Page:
Forgetting, Pursuing, Forgiving (5th Sunday of Lent)

5th Sunday of Lent (C)
March 25, 2007

See also:

Readings: Is 43:16-21 / Phil 3:8-14 / Jn 8:1-11


By Fr. Chito Dimaranan, SDB

The desert path to discovery that we began on the First Sunday of Lent comes full circle today, and takes on a joyful tone: “The Lord has done great things for us; we are filled with joy” (Responsorial Psalm).

We are filled with joy, for like the Jews of old, who were a people of memory, we remember Him “who opens a way in the sea and a path in the mighty waters” (1st Reading). We are full of joy, for although we, too, are a people of memory, we are told today to “remember not the events of the past” but focus our sights on the future that is already unfolding here and now: “See, I am doing something new! … In the desert I make a way, in the wasteland, rivers.”

The first reading from Isaiah tells us to forget something past and pursue something newer and better.

St. Paul takes up a similar and related theme. He speaks of “everything as loss” in relation to the newer and better reality – “the supreme good of knowing Christ Jesus my Lord” (2nd Reading). But he does not merely speak of forgetting. He rouses us to pursuing, exactly as he himself did: “I continue my pursuit in hope that I may possess it, since I have indeed been taken possession of by Christ Jesus.” The forgetting and the pursuing in the path from desert desolation to discovery comes out clear in his words: “Just one thing: forgetting what lies behind but straining forward to what lies ahead, I continue my pursuit toward the goal, the prize of God’s upward calling, in Christ Jesus.”

There is urgency in Paul’s proclamation. There, too, is palpable joy at the thought and realization that nothing was lost, but that everything was gained, when one realizes the absolute newness involved in the gift of new life in Christ.

Last Sunday, and the Sunday before that, the Gospel readings exhort us to repentance. In the parable of the “prodigal Father” that we read last week, we saw the call to repentance and reconciliation through the prism of a short story with three brief chapters: SETUP, UPSET, RESET. The original setup of peace and harmony between two brothers and their father was upset by a selfish and willful act on the part of the younger son. But the father’s prodigality in love – an image par excellence of God’s love for his erring people – went to such lengths so as to reset a broken relationship. God’s love – like the father’s love in the parable – came in bundles of threes: “He ran. He embraced. And he kissed his son.” He brought out “the finest robe.” He had his son wear “a ring on his finger and sandals on his feet.” And third, he had his servants “take the fattened calf and slaughter it.”

We are, indeed, filled with joy for the great thing done by the Lord has to do with His overwhelming desire and design to reset us, reform us, and reconcile us to Himself.

But wait … Today’s Gospel adds further details. To the basic story that shows the utter compassion and mercy of God, as shown by Jesus’ refusing to condemn the woman caught in adultery, “Neither do I condemn you,” the Lord adds an important point about our response to the gift of forgiveness: “Go, and from now on do not sin anymore” (Gospel).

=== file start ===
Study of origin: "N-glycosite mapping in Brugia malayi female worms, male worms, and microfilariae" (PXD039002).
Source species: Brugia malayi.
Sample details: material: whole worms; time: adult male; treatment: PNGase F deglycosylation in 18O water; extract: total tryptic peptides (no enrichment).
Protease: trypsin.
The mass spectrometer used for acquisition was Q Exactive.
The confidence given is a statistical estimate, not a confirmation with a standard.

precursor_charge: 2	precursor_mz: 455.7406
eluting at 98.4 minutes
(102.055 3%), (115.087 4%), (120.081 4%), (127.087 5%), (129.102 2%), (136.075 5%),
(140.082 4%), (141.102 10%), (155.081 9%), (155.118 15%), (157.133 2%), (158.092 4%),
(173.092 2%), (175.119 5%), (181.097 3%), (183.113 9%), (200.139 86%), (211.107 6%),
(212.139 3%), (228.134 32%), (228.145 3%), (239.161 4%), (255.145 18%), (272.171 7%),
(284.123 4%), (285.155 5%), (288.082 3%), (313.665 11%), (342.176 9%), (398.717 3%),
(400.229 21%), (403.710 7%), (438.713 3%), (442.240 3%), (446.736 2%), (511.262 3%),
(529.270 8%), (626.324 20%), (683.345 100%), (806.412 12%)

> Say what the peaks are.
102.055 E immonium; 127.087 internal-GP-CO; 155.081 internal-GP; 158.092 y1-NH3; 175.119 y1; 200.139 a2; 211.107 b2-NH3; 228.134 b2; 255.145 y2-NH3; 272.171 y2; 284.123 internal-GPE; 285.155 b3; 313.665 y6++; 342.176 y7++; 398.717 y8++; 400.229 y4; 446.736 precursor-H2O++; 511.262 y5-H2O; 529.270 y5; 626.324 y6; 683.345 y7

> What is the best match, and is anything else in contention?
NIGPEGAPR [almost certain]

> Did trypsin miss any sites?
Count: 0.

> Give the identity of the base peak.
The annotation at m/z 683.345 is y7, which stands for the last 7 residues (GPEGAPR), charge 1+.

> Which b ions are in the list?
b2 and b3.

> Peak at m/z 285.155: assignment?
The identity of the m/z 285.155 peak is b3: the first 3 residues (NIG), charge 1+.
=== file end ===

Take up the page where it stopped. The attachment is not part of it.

Forget … yes … everyone who has been forgiven ought to do as Isaiah tells us: “Remember not the events of the past.” But forgetting ought to lead to pursuing. Seek for newer, better, and higher things. Pursue, not the losses but the gains, that accrue from “the supreme good of knowing Christ Jesus.” Leave behind what is past and gone … “Neither do I condemn you.” But “return to me with your whole heart; for I am gracious and merciful.” (Verse before the Gospel) Forget, but pursue: “Go, and from now on do not sin anymore.”

We have come full circle today in our spiritual desert journey towards discovery. Next week, we start the holiest of weeks in our liturgical calendar. Beginning Palm Sunday, we assume to the full our true nature as Christians – as a people of memory. As a people deeply steeped in saving memorial, we are asked somewhat contradictorily, to remember and remember not, at one and the same time. “Remember not the events of the past.” (1st Reading). The biblical concept of memorial has to do both with looking back and looking forward. Remember not the events of the past … Be not caught up only in looking back at the less important wonders of God. Look ahead to even greater wonders He continues to do in our lives. Remember not the losses, but count the overwhelming gains we get at our discovery – “the supreme good of knowing Christ Jesus.” Remember not the upset – the sins, the disobedient acts, the rebellions that we did in our weakness. But remember the original setup of God – who “has done great things for us; we are filled with joy.” Focus and look forward to a God who continues to do a reset for us all. His love comes in bundles of threes. His love is everlasting.

The woman caught in adultery obviously was guilty as charged. But even worse so were those who wanted to use her in order to lay an elaborate trap for Jesus. They, too, were guilty as hell … no more, no less. They, too, were upsetting God’s setup. But He who “has come to bring life and life in its fullness” was not one to get lost in futile remembrances of events past. He is one who looks forward and pursues the resetting and restoration of that upset loving plan of the Father whose love goes far beyond the human capacity to understand. “Neither do I condemn you. Go, and from now on do not sin anymore.”

We are a people steeped in the upset of sinfulness. We are a people, too, of memory. We remember God’s wonders and we are filled with joy. But our memory, more than looking backward, really looks and moves forward. “I continue my pursuit toward the goal, the prize of God’s upward calling in Christ Jesus.”

Forgetting, and “remembering not the events of the past” in a superficial way, we are a people called to go in pursuit of God’s promises. One such glorious promise is fulfilled today in our hearing – the merciful act of forgiving for each and every one of us, scheming, adulterous, unjust – and – sinful people who have such short memories!

We are asked once more to do as God does today – He loves in bundles of threes! Our alternative opening prayer is one more such bundle:

Father in heaven, the love of your Son led him to accept the suffering of the cross that his brothers might glory in new life. CHANGE OUR SELFISHNESS INTO SELF-GIVING (1). HELP US TO EMBRACE THE WORLD YOU HAVE GIVEN US (2), that we may TRANSFORM THE DARKNESS OF ITS PAIN INTO THE LIFE AND JOY OF EASTER (3). Grant this through Christ our Lord.